Cationic material from individual samples and selected fractions from RP-HPLC were electrophoresed on urea-acetic acid polyacrylamide gels together with known quantities of purified recombinant HBD standards. Recombinant HBD-1 and HBD-2 were prepared in baculovirus as reported previously (18, 30). The conditions for acid-urea polyacrylamide gel electrophoresis included 12.5% acrylamide and 4.6 M urea (pH 4). Western immunoblotting was performed with rabbit antisera to HBD-1 or HBD-2 (diluted 1:1,000) as previously described (18, 30). The secondary antibody was a horseradish peroxidase-conjugated donkey anti-rabbit immunoglobulin G diluted 1:10,000. The substrate was Pierce SuperSignal.

ESI-LC-MS, CE, and Edman degradation.

Immunoblot-positive fractions from RP-HPLC were analyzed by LC-MS with a Hewlett-Packard 1100 MSD equipped with an electrospray ionization (ESI) source, a Hewlett-Packard 1100 series HPLC apparatus, and a 0.3- by 250-mm LC Packings capillary column packed with Vydac 218TPC18 RP material. CE was performed with a Hewlett-Packard 3D CE apparatus equipped with a Hewlett-Packard extended-light-path fused-silicate capillary column (75 μm [inner diameter] by 80.5 cm [total length]). The experiments were performed at 20,000 V in 0.1 M sodium phosphate (pH 2.9). Edman degradation was conducted on a polyvinylidene difluoride membrane in the gas phase with an Applied Biosystems Procise sequencer.


β-Defensin mRNA expression in oral tissues.

HBD-1 mRNA expression was detected in gingival, parotid gland, and lateral tongue tissue (Fig. (Fig.1).1). In contrast, expression of HBD-2 was detectable only in gingival tissue (Fig. (Fig.1)1) and at low levels in gingival keratinocytes (see Fig. Fig.2A).2A). The expression of HBD-2 mRNA was most abundant in gingival tissues with associated inflammation (data not shown). To determine whether β-defensin expression in oral epithelia was inducible, further experiments were performed with a gingival keratinocyte cell culture model.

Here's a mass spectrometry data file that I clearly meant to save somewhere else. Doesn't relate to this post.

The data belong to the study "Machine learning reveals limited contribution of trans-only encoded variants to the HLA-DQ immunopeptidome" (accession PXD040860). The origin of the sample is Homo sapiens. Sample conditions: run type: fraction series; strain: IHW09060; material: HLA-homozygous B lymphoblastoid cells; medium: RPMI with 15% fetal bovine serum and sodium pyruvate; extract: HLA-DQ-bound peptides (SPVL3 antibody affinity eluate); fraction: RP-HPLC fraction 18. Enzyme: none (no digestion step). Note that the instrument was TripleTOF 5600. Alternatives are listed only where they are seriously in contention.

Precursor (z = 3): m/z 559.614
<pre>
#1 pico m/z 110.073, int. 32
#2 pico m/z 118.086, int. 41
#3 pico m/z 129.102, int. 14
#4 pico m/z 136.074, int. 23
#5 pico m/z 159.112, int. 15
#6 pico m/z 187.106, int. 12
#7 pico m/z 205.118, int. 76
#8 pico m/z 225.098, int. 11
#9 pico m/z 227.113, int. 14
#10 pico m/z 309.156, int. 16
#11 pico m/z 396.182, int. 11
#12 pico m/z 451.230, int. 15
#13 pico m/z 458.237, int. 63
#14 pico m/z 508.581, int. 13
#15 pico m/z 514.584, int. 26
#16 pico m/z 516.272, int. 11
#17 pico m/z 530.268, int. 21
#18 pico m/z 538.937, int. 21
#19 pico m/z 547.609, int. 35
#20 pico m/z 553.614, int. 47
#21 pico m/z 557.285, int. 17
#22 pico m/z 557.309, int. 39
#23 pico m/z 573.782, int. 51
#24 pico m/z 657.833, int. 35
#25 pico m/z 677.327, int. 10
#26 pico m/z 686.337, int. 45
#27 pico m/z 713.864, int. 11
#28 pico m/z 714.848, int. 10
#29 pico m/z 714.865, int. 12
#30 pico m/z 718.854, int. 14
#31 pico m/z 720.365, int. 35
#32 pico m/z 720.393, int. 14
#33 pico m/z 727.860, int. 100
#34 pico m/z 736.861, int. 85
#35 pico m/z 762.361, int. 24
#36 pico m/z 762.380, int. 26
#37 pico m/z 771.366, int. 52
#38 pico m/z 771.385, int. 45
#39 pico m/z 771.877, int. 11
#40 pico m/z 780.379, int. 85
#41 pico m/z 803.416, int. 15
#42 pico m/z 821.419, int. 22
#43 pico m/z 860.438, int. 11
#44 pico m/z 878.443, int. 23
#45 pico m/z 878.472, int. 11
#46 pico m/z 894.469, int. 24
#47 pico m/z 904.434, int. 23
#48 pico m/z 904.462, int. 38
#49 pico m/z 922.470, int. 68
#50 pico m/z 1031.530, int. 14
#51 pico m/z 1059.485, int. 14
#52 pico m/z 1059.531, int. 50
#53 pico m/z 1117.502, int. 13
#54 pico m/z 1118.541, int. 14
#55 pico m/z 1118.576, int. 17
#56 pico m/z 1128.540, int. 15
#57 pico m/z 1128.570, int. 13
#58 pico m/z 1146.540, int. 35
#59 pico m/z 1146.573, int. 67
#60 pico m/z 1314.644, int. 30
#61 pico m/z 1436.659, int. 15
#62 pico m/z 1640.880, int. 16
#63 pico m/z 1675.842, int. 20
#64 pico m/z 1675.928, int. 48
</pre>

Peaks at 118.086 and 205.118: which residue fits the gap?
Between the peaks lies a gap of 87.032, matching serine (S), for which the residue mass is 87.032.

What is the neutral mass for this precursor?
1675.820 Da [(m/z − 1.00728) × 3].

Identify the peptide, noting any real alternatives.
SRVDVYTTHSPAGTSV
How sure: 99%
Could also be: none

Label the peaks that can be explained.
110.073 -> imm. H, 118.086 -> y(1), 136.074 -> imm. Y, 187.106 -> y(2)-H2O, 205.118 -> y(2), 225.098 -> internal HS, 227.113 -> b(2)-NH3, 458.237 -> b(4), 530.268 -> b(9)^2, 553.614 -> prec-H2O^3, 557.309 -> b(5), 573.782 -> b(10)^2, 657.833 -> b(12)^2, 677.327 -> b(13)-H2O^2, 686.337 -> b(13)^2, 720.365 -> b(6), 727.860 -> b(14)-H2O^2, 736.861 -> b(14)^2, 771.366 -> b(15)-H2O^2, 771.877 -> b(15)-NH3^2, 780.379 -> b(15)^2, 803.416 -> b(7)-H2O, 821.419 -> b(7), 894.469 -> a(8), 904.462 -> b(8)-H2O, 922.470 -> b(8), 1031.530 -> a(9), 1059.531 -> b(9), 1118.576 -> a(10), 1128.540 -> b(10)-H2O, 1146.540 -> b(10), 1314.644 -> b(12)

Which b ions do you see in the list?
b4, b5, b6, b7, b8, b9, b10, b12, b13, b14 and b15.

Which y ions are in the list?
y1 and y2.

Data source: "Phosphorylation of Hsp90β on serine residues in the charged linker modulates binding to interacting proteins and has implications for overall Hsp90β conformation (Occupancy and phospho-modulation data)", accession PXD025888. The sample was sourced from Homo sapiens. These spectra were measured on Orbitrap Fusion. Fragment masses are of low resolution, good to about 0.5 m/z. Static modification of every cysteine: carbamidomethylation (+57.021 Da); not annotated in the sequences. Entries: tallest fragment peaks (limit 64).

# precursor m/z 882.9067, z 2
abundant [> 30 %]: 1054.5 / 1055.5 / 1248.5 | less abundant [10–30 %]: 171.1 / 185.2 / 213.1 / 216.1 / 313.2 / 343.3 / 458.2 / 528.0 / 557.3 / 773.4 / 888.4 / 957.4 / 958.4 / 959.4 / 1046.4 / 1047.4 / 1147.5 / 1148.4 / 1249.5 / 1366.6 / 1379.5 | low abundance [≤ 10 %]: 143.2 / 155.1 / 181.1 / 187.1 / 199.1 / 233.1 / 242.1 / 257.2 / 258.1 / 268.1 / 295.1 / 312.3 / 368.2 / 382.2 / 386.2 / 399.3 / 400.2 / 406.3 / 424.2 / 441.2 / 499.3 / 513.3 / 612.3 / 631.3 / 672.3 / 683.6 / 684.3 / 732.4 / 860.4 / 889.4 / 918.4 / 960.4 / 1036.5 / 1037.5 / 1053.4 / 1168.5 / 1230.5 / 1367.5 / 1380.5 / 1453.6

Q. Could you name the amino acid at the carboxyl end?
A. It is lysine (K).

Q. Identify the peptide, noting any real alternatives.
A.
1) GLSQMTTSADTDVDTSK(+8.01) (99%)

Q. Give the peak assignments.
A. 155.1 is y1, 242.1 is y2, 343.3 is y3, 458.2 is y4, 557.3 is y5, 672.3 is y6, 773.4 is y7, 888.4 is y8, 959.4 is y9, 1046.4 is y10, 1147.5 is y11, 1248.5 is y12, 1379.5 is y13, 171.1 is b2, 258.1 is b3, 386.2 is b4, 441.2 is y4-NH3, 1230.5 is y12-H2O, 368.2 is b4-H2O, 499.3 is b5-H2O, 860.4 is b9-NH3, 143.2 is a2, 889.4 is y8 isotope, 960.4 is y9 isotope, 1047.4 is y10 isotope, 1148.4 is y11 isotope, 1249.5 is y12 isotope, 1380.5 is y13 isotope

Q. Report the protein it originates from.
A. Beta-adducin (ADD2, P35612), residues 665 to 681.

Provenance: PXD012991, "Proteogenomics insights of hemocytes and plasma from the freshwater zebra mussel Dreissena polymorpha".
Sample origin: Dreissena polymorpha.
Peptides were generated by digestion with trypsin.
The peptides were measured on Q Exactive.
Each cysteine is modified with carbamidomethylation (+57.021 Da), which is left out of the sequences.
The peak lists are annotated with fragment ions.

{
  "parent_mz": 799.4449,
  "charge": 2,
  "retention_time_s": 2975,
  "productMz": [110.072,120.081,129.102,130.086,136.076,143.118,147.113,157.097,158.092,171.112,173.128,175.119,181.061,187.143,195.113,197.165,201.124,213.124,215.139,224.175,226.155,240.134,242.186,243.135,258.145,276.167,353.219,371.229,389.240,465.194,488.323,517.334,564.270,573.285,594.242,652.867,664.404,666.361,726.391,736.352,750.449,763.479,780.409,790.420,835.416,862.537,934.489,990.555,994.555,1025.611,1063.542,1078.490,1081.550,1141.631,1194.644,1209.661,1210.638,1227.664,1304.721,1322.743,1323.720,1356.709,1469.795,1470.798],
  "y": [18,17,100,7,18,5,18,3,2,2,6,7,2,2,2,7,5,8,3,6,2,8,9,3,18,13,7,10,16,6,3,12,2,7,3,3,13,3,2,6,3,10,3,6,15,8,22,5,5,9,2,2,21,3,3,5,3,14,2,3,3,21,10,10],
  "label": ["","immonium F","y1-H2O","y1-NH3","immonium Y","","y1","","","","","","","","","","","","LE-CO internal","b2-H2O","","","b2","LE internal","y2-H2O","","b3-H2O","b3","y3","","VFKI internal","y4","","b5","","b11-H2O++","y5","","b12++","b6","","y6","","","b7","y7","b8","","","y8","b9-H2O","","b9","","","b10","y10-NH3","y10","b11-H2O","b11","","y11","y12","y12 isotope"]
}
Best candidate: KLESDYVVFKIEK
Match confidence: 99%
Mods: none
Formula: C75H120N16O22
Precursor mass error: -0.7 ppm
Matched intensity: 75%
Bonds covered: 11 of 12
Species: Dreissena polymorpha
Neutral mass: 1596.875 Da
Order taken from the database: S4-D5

FIG. 1
β-Defensin expression in oral tissues by RPA. HBD-1 mRNA, represented by a single protected fragment of 158 bp, was detected in the lateral tongue, gingival tissue, and the parotid gland. In contrast, expression of HBD-2, represented by a single ...
FIG. 2
Regulation of β-defensin expression in gingival keratinocytes. (A) A representative autoradiograph demonstrates that by using quantitative RPA, moderate HBD-1 and low HBD-2 mRNA expression were detected in 20 μg of total RNA from gingival ...

Regulation of β-defensin expression in cultured gingival keratinocytes.

As shown in Fig. Fig.2A,2A, using a quantitative RPA, we found moderate HBD-1 and low HBD-2 mRNA expression in gingival keratinocyte cultures under basal conditions. Following a 24-h treatment of separate wells of the same culture with 100 ng of IL-1β per ml, there was a ~16-fold increase (n = 4) in HBD-2 mRNA expression above the control (Fig. (Fig.2).2). Treatment of cells with 10 μg of LPS per ml for 24 h also induced a ~fivefold increase in HBD-2 expression (Fig. (Fig.2).2). In contrast, HBD-1 mRNA levels were unchanged in the presence of either IL-1β or LPS (Fig. (Fig.2A).2A).


Cationic species batch-extracted from pooled saliva with Macro-Prep CM beads were fractionated by HPLC. Peptides eluting from this column with increasing mobile phase were monitored by measuring the absorbance at 206 nm, and 0.3-ml fractions were collected at 2-min intervals. The elution positions of purified recombinant HBD-1 and HBD-2 were independently assessed. These data are presented as composite chromatograms in Fig. Fig.3A.3A. Candidate peaks for HBD-1 and HBD-2 were selected by comparing the absorbance profiles and mobilities of the pooled salivary proteins with recombinant β-defensin standards.

FIG. 3
Composite chromatograms of salivary cationic peptides and proteins analyzed by RP-HPLC and CE. (A) RP-HPLC chromatogram, monitored at 206 nm, of peptides eluting with increasing mobile phase (tracing b). The elution positions of purified recombinant HBD-1 ...

Immunodetection of HBD-1 and HBD-2 in fractionated saliva.